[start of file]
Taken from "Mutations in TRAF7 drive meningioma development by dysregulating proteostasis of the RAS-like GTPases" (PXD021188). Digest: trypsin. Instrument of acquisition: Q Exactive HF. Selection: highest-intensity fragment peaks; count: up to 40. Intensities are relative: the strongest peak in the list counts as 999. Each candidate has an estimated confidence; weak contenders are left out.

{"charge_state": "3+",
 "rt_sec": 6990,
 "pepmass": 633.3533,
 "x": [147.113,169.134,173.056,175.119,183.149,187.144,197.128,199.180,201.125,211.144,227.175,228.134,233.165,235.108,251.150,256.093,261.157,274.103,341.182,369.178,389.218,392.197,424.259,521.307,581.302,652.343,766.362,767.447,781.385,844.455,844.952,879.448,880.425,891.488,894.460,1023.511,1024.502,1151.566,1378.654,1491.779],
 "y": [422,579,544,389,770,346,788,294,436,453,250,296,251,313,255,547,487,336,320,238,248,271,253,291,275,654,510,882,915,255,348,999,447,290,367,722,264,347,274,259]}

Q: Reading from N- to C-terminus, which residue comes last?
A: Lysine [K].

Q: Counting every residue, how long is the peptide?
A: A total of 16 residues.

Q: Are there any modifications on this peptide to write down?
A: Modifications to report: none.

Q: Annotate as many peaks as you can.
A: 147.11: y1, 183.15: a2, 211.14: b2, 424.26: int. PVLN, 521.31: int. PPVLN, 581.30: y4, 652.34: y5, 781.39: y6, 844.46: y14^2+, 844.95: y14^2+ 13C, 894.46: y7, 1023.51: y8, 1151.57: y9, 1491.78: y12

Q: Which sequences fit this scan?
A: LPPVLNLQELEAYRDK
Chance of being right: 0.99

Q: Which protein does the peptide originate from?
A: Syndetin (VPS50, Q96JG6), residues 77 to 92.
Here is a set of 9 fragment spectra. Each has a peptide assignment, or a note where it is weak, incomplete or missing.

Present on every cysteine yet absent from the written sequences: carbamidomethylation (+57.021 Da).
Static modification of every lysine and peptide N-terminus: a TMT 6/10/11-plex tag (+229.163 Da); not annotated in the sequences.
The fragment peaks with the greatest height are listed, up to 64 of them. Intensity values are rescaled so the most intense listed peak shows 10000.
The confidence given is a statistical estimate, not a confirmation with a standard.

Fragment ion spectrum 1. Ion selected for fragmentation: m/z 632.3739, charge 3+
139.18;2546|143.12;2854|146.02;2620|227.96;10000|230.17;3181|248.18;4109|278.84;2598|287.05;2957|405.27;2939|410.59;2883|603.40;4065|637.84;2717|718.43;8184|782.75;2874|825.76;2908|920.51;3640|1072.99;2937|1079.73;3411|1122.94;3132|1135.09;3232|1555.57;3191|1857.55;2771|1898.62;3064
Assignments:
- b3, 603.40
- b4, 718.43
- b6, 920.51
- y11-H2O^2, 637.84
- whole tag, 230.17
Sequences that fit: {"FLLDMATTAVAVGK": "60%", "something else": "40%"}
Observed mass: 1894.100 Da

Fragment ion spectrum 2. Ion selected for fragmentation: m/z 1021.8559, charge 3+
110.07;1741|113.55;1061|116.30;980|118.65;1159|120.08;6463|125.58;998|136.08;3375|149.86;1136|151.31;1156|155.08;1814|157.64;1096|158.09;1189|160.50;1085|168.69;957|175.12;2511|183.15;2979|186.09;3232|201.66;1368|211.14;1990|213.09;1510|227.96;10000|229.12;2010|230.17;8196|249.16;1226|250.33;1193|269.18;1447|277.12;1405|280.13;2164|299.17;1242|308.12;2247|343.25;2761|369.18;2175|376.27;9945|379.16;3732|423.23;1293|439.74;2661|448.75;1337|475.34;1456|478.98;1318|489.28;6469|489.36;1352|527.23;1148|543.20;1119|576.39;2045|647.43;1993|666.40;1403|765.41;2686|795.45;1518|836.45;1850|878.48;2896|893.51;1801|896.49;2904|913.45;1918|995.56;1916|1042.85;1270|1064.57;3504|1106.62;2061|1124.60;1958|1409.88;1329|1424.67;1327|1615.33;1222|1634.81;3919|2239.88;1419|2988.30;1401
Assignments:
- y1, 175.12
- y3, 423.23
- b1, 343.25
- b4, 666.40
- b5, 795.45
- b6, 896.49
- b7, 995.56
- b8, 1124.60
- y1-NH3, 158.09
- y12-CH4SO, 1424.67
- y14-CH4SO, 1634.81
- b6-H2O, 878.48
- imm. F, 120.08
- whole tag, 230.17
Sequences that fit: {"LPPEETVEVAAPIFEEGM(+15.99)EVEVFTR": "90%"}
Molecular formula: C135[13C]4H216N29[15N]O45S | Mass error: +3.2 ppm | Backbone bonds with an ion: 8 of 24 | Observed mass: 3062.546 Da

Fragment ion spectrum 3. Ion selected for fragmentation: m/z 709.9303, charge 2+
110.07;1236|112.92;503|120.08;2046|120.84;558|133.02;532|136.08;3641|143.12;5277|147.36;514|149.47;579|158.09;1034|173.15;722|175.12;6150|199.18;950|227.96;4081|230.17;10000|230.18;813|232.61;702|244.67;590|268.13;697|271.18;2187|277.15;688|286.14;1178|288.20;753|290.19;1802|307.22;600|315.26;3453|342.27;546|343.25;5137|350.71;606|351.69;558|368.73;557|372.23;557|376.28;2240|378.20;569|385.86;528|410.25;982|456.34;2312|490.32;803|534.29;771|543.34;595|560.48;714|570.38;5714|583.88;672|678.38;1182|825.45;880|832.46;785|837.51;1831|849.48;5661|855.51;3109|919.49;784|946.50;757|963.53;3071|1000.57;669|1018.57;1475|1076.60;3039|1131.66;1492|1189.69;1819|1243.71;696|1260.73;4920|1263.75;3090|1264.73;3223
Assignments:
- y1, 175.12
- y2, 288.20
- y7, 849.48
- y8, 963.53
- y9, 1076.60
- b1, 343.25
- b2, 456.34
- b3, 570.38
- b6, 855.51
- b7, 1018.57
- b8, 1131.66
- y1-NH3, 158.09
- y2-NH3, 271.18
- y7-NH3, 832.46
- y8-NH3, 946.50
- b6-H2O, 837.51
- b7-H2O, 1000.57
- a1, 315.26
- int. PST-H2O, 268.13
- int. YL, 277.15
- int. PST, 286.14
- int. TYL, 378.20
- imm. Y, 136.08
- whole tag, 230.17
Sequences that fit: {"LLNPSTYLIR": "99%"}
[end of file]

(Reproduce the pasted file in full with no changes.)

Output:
Taken from "Mutations in TRAF7 drive meningioma development by dysregulating proteostasis of the RAS-like GTPases" (PXD021188). Digest: trypsin. Instrument of acquisition: Q Exactive HF. Selection: highest-intensity fragment peaks; count: up to 40. Intensities are relative: the strongest peak in the list counts as 999. Each candidate has an estimated confidence; weak contenders are left out.

{"charge_state": "3+",
 "rt_sec": 6990,
 "pepmass": 633.3533,
 "x": [147.113,169.134,173.056,175.119,183.149,187.144,197.128,199.180,201.125,211.144,227.175,228.134,233.165,235.108,251.150,256.093,261.157,274.103,341.182,369.178,389.218,392.197,424.259,521.307,581.302,652.343,766.362,767.447,781.385,844.455,844.952,879.448,880.425,891.488,894.460,1023.511,1024.502,1151.566,1378.654,1491.779],
 "y": [422,579,544,389,770,346,788,294,436,453,250,296,251,313,255,547,487,336,320,238,248,271,253,291,275,654,510,882,915,255,348,999,447,290,367,722,264,347,274,259]}

Q: Reading from N- to C-terminus, which residue comes last?
A: Lysine [K].

Q: Counting every residue, how long is the peptide?
A: A total of 16 residues.

Q: Are there any modifications on this peptide to write down?
A: Modifications to report: none.

Q: Annotate as many peaks as you can.
A: 147.11: y1, 183.15: a2, 211.14: b2, 424.26: int. PVLN, 521.31: int. PPVLN, 581.30: y4, 652.34: y5, 781.39: y6, 844.46: y14^2+, 844.95: y14^2+ 13C, 894.46: y7, 1023.51: y8, 1151.57: y9, 1491.78: y12

Q: Which sequences fit this scan?
A: LPPVLNLQELEAYRDK
Chance of being right: 0.99

Q: Which protein does the peptide originate from?
A: Syndetin (VPS50, Q96JG6), residues 77 to 92.
Here is a set of 9 fragment spectra. Each has a peptide assignment, or a note where it is weak, incomplete or missing.

Present on every cysteine yet absent from the written sequences: carbamidomethylation (+57.021 Da).
Static modification of every lysine and peptide N-terminus: a TMT 6/10/11-plex tag (+229.163 Da); not annotated in the sequences.
The fragment peaks with the greatest height are listed, up to 64 of them. Intensity values are rescaled so the most intense listed peak shows 10000.
The confidence given is a statistical estimate, not a confirmation with a standard.

Fragment ion spectrum 1. Ion selected for fragmentation: m/z 632.3739, charge 3+
139.18;2546|143.12;2854|146.02;2620|227.96;10000|230.17;3181|248.18;4109|278.84;2598|287.05;2957|405.27;2939|410.59;2883|603.40;4065|637.84;2717|718.43;8184|782.75;2874|825.76;2908|920.51;3640|1072.99;2937|1079.73;3411|1122.94;3132|1135.09;3232|1555.57;3191|1857.55;2771|1898.62;3064
Assignments:
- b3, 603.40
- b4, 718.43
- b6, 920.51
- y11-H2O^2, 637.84
- whole tag, 230.17
Sequences that fit: {"FLLDMATTAVAVGK": "60%", "something else": "40%"}
Observed mass: 1894.100 Da

Fragment ion spectrum 2. Ion selected for fragmentation: m/z 1021.8559, charge 3+
110.07;1741|113.55;1061|116.30;980|118.65;1159|120.08;6463|125.58;998|136.08;3375|149.86;1136|151.31;1156|155.08;1814|157.64;1096|158.09;1189|160.50;1085|168.69;957|175.12;2511|183.15;2979|186.09;3232|201.66;1368|211.14;1990|213.09;1510|227.96;10000|229.12;2010|230.17;8196|249.16;1226|250.33;1193|269.18;1447|277.12;1405|280.13;2164|299.17;1242|308.12;2247|343.25;2761|369.18;2175|376.27;9945|379.16;3732|423.23;1293|439.74;2661|448.75;1337|475.34;1456|478.98;1318|489.28;6469|489.36;1352|527.23;1148|543.20;1119|576.39;2045|647.43;1993|666.40;1403|765.41;2686|795.45;1518|836.45;1850|878.48;2896|893.51;1801|896.49;2904|913.45;1918|995.56;1916|1042.85;1270|1064.57;3504|1106.62;2061|1124.60;1958|1409.88;1329|1424.67;1327|1615.33;1222|1634.81;3919|2239.88;1419|2988.30;1401
Assignments:
- y1, 175.12
- y3, 423.23
- b1, 343.25
- b4, 666.40
- b5, 795.45
- b6, 896.49
- b7, 995.56
- b8, 1124.60
- y1-NH3, 158.09
- y12-CH4SO, 1424.67
- y14-CH4SO, 1634.81
- b6-H2O, 878.48
- imm. F, 120.08
- whole tag, 230.17
Sequences that fit: {"LPPEETVEVAAPIFEEGM(+15.99)EVEVFTR": "90%"}
Molecular formula: C135[13C]4H216N29[15N]O45S | Mass error: +3.2 ppm | Backbone bonds with an ion: 8 of 24 | Observed mass: 3062.546 Da

Fragment ion spectrum 3. Ion selected for fragmentation: m/z 709.9303, charge 2+
110.07;1236|112.92;503|120.08;2046|120.84;558|133.02;532|136.08;3641|143.12;5277|147.36;514|149.47;579|158.09;1034|173.15;722|175.12;6150|199.18;950|227.96;4081|230.17;10000|230.18;813|232.61;702|244.67;590|268.13;697|271.18;2187|277.15;688|286.14;1178|288.20;753|290.19;1802|307.22;600|315.26;3453|342.27;546|343.25;5137|350.71;606|351.69;558|368.73;557|372.23;557|376.28;2240|378.20;569|385.86;528|410.25;982|456.34;2312|490.32;803|534.29;771|543.34;595|560.48;714|570.38;5714|583.88;672|678.38;1182|825.45;880|832.46;785|837.51;1831|849.48;5661|855.51;3109|919.49;784|946.50;757|963.53;3071|1000.57;669|1018.57;1475|1076.60;3039|1131.66;1492|1189.69;1819|1243.71;696|1260.73;4920|1263.75;3090|1264.73;3223
Assignments:
- y1, 175.12
- y2, 288.20
- y7, 849.48
- y8, 963.53
- y9, 1076.60
- b1, 343.25
- b2, 456.34
- b3, 570.38
- b6, 855.51
- b7, 1018.57
- b8, 1131.66
- y1-NH3, 158.09
- y2-NH3, 271.18
- y7-NH3, 832.46
- y8-NH3, 946.50
- b6-H2O, 837.51
- b7-H2O, 1000.57
- a1, 315.26
- int. PST-H2O, 268.13
- int. YL, 277.15
- int. PST, 286.14
- int. TYL, 378.20
- imm. Y, 136.08
- whole tag, 230.17
Sequences that fit: {"LLNPSTYLIR": "99%"}